Jump to the following:

We use cookies to improve this website. Read about cookies

Making the most of public sector assets by sharing land and buildings

  • Access to geographic information allows the partnership to view and analyse public sector asset data covering Ayrshire in a much more dynamic way.

    Stewart McCall, Senior Systems Analyst, South Ayrshire Council

Combining or sharing assets is just one of the ways in which public sector organisations are reducing costs and improving efficiencies. In Scotland, a partnership approach between South Ayrshire, North Ayrshire, and East Ayrshire Councils, NHS Ayrshire & Arran, and geographic information supplied under the One Scotland Mapping Agreement (OSMA) to help identify public sector facilities and buildings across Ayrshire. This shared-service approach has led to savings totalling between £40 000 and £50 000.

The challenge

Before evaluating which land or buildings were suitable for joint use, the two organisations first needed an overview of where their individual assets were currently located. South Ayrshire Council was able to access this information from its geographical information system (GIS). NHS Ayrshire & Arran did not have such an infrastructure in place and needed help in establishing a GIS of its own that would provide this and other asset information.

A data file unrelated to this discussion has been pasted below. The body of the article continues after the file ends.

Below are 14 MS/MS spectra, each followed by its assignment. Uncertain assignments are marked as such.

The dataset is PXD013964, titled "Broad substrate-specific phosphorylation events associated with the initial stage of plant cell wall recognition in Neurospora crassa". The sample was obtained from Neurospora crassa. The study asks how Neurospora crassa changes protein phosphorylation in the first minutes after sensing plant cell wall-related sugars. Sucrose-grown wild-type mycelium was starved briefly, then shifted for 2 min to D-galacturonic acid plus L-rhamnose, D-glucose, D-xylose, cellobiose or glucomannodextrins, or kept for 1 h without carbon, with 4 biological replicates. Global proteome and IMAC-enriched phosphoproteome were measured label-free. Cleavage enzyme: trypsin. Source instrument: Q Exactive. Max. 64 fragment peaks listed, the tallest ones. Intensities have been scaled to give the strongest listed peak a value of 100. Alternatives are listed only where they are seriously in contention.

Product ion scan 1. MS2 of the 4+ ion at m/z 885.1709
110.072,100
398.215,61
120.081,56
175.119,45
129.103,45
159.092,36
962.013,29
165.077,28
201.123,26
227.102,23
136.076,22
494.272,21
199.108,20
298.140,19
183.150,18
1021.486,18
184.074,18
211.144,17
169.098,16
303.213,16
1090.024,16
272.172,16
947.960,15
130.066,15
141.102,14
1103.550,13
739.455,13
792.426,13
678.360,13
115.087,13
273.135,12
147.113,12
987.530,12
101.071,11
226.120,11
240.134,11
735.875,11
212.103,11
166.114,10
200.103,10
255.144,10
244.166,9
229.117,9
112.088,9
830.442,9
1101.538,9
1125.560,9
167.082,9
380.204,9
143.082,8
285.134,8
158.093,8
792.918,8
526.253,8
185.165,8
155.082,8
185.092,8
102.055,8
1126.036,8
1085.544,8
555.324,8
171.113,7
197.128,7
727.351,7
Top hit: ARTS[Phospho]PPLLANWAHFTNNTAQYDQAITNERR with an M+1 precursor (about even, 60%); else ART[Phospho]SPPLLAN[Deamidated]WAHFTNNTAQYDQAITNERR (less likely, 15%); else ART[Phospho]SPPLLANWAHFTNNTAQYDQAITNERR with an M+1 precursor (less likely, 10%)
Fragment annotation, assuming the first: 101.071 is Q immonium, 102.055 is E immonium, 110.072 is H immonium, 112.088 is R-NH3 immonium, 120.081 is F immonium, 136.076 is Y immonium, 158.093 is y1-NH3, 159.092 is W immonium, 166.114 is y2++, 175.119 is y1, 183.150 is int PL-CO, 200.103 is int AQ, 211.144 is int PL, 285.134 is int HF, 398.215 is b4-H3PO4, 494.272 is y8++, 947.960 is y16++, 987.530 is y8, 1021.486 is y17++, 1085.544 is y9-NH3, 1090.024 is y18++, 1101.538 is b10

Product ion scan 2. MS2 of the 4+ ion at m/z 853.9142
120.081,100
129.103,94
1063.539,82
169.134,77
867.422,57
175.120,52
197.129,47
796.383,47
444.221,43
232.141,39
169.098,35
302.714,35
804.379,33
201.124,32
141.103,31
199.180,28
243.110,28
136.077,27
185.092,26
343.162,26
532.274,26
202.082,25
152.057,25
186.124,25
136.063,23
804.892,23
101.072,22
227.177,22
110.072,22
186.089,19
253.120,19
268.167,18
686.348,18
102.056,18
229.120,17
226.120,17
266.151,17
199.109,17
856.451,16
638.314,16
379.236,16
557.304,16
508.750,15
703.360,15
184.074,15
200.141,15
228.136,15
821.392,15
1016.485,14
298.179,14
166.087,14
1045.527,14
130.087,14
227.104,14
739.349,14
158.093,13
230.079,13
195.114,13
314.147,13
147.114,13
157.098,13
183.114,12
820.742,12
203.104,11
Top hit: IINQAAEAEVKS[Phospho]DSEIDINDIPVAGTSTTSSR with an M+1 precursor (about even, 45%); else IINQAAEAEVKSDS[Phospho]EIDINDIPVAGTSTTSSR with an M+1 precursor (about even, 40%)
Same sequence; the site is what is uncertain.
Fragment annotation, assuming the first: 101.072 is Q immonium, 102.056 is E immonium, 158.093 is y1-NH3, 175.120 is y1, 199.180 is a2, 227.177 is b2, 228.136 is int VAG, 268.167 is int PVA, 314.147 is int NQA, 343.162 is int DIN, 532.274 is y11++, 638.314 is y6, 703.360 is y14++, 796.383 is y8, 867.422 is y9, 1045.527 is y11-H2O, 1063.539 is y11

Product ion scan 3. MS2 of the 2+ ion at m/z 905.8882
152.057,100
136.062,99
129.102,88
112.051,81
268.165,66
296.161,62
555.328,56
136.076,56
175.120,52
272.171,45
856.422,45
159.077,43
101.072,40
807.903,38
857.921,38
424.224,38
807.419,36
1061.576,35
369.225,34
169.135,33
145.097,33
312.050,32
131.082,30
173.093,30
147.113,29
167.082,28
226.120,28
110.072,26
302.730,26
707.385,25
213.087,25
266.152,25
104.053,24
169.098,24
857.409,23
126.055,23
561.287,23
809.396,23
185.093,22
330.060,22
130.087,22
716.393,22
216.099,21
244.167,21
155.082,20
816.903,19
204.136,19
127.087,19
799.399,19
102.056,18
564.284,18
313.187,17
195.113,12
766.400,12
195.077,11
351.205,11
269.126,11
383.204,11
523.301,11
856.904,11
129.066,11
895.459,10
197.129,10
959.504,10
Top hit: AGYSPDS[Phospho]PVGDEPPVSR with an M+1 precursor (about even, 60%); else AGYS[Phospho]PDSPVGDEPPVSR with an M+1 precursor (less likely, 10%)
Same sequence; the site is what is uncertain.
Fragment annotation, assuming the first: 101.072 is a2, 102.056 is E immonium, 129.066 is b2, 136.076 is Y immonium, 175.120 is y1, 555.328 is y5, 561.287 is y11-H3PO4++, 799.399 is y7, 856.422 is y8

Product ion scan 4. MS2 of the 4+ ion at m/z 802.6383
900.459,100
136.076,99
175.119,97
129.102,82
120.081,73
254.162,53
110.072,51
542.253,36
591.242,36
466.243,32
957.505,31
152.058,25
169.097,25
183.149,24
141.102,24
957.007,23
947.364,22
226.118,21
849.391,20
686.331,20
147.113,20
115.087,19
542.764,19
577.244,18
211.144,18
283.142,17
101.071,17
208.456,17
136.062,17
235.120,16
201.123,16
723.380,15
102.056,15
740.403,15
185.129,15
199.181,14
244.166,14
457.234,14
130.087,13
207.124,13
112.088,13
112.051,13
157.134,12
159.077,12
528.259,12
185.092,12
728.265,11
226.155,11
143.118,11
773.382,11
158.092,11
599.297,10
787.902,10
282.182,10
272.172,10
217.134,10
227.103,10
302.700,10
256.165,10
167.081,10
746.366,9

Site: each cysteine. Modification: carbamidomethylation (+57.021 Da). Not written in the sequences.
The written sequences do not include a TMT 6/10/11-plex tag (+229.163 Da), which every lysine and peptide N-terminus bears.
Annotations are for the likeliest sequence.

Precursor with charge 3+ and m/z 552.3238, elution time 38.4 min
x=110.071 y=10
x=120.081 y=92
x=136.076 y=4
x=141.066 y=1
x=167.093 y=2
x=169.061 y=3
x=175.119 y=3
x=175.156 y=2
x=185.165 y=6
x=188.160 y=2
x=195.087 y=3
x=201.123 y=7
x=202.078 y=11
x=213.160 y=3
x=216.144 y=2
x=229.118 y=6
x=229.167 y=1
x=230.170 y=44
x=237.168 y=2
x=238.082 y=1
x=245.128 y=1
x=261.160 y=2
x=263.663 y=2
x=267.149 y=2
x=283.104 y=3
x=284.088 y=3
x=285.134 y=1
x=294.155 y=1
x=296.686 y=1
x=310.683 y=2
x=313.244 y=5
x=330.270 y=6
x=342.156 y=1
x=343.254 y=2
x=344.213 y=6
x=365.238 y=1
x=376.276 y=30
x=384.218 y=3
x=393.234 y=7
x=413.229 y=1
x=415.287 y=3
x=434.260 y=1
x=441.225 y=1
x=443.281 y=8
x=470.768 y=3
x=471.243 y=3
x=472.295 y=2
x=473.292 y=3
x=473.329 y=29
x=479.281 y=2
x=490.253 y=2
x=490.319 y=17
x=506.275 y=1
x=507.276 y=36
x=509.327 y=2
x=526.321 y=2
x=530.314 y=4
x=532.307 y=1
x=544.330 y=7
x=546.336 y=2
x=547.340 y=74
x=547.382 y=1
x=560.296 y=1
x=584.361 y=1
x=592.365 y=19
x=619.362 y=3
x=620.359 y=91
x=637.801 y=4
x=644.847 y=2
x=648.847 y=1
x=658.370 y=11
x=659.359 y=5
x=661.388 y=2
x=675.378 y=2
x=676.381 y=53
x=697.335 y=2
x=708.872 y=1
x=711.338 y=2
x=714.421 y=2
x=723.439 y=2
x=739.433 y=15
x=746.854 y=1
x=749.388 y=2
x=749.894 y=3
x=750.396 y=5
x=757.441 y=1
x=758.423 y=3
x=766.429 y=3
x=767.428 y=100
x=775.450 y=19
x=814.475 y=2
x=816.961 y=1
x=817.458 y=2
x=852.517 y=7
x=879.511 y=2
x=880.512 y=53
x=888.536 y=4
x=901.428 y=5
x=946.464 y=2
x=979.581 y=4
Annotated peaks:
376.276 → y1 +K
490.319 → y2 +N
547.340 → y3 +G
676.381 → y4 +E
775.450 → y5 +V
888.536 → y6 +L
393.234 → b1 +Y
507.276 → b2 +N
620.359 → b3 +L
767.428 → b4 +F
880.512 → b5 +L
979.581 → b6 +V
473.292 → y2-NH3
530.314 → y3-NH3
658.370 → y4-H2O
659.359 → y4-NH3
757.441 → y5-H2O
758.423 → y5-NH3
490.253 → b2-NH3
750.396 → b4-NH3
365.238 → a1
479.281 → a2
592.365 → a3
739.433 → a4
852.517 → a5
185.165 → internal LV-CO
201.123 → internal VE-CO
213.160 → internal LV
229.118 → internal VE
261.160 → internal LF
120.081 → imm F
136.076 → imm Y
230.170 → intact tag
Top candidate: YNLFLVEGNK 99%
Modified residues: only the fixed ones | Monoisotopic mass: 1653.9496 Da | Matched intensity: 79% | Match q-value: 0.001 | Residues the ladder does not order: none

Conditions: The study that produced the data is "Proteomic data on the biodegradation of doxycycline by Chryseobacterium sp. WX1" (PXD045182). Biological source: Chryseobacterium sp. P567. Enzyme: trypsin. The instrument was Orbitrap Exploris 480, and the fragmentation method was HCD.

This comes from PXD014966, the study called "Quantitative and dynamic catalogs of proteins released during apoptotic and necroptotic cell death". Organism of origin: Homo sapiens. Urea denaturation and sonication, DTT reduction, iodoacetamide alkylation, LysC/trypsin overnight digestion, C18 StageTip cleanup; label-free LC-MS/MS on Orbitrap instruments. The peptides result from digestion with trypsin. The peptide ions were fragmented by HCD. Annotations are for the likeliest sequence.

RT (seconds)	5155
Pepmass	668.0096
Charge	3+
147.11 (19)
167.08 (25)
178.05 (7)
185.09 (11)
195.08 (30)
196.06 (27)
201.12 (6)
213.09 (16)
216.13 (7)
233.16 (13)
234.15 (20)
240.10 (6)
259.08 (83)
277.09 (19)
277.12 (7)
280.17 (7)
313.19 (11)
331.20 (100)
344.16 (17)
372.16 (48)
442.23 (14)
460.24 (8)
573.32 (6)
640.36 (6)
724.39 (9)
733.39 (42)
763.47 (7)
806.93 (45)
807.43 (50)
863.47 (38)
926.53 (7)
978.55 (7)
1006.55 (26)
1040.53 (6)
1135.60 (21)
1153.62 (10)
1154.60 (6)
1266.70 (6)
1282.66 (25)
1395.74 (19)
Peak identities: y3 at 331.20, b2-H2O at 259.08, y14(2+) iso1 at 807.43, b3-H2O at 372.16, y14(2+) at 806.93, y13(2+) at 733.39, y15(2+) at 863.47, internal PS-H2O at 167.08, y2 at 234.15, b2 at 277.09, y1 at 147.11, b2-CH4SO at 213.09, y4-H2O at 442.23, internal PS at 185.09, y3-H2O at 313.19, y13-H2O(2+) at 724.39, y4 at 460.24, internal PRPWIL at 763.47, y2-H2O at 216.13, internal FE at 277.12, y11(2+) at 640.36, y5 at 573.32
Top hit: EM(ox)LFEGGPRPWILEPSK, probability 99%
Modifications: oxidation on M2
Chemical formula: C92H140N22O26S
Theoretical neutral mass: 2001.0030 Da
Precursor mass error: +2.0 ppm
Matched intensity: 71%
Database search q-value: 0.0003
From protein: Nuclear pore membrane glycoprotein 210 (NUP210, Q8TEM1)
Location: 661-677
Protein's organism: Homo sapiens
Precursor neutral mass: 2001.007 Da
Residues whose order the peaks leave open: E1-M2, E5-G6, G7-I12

The solution

South Ayrshire Council worked with NHS Ayrshire & Arran to help develop a customised web-mapping application that would allow users to easily and quickly view asset information against Ordnance Survey mapping at a range of scales. As members of the OSMA, which enables the Scottish public sector to access and license Ordnance Survey data under a single agreement, both organisations were able to seamlessly share mapping, helping to reduce duplication of effort and costs.

The application, which is accessed via a dedicated website, uses OS Street View®, 1:25 000 Scale Colour Raster and 1:50 000 Scale Colour Raster data, and Strategi®, a regional overview of the road network, railway lines, cities and wooded areas. It incorporates asset information from the region’s three local authorities – North, East and South Ayrshire councils – as well as NHS Ayrshire & Arran and the police service. This is displayed as points and polygons against a mapping backdrop. Built-in tools enable users to search, query and analyse additional information about each asset and the maps can be annotated and printed off for use across the health board.

The benefits

  • Using the shared-service approach has enabled savings of around £40 000 to £50 000 by reducing unnecessary software, hardware and people costs.
  • Provides intelligence to improve decision-making across all partner organisations.
  • Lays the foundations for further public sector partnerships covering the whole of Ayrshire.
  • Savings due to no development costs of implementing a GIS solution for NHS Ayrshire & Arran by using existing GIS infrastructure of South Ayrshire Council.
  • Potential to save money through facility-sharing across all partners.

The products used

Download this case study PDF – 730kB


Related case studies

By deploying a bespoke geographical information system (GIS), the Lincolnshire Resilience Forum (LRF) has enabled all its members and other multi-agency responders to access and share sensitive and critical data. Ordnance Survey data has played a fundamental role in underpinning this work.

Back to top
© Ordnance Survey 2016
Be sure to take a look at our Terms of Use and Privacy Policy